Jane Fonda was born in New York City in 1937. After having graduated from Vassar College, Fonda studied with renowned acting coach Lee Strasberg and became a member of the Actors Studio in New York. Fonda’s work on stage and screen has earned numerous nominations and awards, including Oscars® (Best Actress in 1971 for ‘Klute’ and in 1978 for ‘Coming Home’), four Golden Globes®, two BAFTAs and an Emmy Award. Along with starring roles in dozens of highly acclaimed productions, Fonda also took on responsibilities as a film and television producer. In 2007, Fonda received an Honorary Palme d’Or from the Cannes Film Festival. In 2014, she received American Film Institute’s highest honor, the Life Achievement Award.
In addition to her tremendous success as a stage and screen actress, Fonda has long been known for activism and advocacy on environmental issues, peace, and gender equality. Since 1994, Fonda has been Goodwill Ambassador for the United Nations Population Fund. With much of her work devoted to the program she founded in 1995, the Georgia Campaign for Adolescent Power and Potential (G-CAPP). She is also on the board of a number of NGOs, among them the Women’s Media Center, which she co-founded in 2004, and the Restaurant Opportunities Centers (ROC).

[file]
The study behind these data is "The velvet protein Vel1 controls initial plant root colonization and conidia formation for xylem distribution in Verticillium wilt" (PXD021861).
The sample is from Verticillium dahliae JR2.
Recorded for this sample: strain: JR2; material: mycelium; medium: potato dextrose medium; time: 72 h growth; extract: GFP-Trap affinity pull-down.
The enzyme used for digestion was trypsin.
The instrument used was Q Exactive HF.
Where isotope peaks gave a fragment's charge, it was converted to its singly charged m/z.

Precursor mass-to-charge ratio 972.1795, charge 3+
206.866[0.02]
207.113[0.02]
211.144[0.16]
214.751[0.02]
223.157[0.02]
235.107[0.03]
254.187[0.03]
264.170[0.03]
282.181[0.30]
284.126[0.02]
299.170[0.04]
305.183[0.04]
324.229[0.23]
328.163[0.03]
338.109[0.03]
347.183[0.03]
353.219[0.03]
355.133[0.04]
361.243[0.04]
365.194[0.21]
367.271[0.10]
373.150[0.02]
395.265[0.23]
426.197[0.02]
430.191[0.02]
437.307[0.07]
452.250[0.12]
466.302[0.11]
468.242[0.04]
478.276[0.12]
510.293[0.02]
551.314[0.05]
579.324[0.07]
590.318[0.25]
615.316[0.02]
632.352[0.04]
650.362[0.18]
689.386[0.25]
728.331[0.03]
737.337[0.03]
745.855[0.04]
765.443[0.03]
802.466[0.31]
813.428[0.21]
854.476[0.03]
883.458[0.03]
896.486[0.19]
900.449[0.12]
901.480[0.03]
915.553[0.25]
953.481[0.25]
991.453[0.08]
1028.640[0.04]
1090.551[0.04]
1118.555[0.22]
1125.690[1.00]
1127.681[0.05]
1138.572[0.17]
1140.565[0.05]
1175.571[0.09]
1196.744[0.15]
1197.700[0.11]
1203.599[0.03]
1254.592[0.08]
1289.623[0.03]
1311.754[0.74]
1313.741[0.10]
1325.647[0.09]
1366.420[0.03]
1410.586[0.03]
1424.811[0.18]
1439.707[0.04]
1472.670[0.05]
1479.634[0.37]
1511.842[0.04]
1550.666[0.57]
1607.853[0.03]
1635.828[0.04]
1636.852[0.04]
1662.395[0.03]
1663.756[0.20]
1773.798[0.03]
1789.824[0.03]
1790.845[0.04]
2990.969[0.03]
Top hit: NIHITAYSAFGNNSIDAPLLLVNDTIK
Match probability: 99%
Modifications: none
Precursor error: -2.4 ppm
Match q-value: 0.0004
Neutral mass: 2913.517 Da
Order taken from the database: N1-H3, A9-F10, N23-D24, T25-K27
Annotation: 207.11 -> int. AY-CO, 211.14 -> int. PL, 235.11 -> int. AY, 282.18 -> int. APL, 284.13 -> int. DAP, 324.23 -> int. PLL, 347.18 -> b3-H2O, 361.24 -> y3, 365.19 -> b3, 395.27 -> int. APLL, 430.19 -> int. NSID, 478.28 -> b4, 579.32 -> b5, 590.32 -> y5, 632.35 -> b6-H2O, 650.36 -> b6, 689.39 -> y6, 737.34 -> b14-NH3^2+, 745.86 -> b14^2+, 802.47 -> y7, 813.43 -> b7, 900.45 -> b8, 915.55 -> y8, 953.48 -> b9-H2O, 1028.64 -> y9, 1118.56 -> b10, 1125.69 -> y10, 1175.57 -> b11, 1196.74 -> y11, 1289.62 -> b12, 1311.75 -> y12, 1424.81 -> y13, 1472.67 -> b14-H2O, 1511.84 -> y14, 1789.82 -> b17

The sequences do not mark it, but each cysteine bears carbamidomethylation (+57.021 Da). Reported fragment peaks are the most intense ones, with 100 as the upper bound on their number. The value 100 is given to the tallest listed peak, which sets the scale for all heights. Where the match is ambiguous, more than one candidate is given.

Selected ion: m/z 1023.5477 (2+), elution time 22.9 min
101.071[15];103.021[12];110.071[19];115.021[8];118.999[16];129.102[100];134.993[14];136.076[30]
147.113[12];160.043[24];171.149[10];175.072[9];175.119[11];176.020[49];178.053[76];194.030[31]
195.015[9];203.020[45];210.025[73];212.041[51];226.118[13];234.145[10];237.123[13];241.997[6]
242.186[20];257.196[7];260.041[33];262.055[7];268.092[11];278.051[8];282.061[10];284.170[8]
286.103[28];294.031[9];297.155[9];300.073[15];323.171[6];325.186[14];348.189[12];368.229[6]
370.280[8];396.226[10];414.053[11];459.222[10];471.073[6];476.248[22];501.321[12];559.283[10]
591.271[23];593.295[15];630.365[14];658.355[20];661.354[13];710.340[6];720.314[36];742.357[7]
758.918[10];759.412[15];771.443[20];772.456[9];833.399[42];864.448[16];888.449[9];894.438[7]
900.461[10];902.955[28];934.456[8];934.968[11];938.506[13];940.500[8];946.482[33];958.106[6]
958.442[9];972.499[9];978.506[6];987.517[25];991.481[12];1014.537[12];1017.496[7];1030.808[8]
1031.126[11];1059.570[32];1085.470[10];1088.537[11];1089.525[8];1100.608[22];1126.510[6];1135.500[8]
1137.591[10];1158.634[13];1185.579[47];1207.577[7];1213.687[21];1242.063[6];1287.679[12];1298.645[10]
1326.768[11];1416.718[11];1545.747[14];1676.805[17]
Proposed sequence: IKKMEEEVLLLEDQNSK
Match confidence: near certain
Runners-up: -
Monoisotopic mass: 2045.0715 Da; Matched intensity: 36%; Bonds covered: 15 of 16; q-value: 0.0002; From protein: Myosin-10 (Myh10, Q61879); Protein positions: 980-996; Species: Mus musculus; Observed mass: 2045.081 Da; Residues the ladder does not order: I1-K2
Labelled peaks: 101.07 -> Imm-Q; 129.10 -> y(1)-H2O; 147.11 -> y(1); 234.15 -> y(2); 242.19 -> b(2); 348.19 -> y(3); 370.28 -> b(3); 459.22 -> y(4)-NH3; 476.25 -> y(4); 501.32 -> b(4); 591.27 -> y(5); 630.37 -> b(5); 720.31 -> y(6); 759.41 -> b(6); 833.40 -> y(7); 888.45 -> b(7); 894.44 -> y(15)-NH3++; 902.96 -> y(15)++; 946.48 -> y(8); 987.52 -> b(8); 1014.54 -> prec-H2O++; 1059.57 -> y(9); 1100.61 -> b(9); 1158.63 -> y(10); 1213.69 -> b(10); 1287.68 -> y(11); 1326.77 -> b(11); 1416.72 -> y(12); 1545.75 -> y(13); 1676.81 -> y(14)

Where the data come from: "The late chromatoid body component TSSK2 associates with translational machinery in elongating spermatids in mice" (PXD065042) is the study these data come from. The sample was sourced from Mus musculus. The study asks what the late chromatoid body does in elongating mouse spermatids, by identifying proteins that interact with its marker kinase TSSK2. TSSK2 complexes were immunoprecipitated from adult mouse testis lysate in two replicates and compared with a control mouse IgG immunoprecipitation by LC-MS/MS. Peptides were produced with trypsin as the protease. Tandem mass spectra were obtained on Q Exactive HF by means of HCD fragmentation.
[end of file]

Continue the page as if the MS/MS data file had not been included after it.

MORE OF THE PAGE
About La Cinémathèque française
In 1936, Henri Langlois, a visionary figure, founded La Cinémathèque française in order to save films from destruction, along with costumes, sets, posters and other cinematic treasures. At the time, he was the first to consider cinema an art to be preserved, restored and shown.
Eight decades on and more than ever, in a resolutely modern building designed by Frank Gehry and devoted entirely to the 7th Art, La Cinémathèque française reveals cinema in a unique way via its numerous activities and one of the world's largest film collections.
A veritable crossroads of cinephilia, it constantly takes a new look at cinema across all periods, horizons and genres. It thereby enables spectators to make wonderful film discoveries and the young generation to frequent the history of cinema on a daily basis.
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In 2017, Kering had nearly 29,000 employees.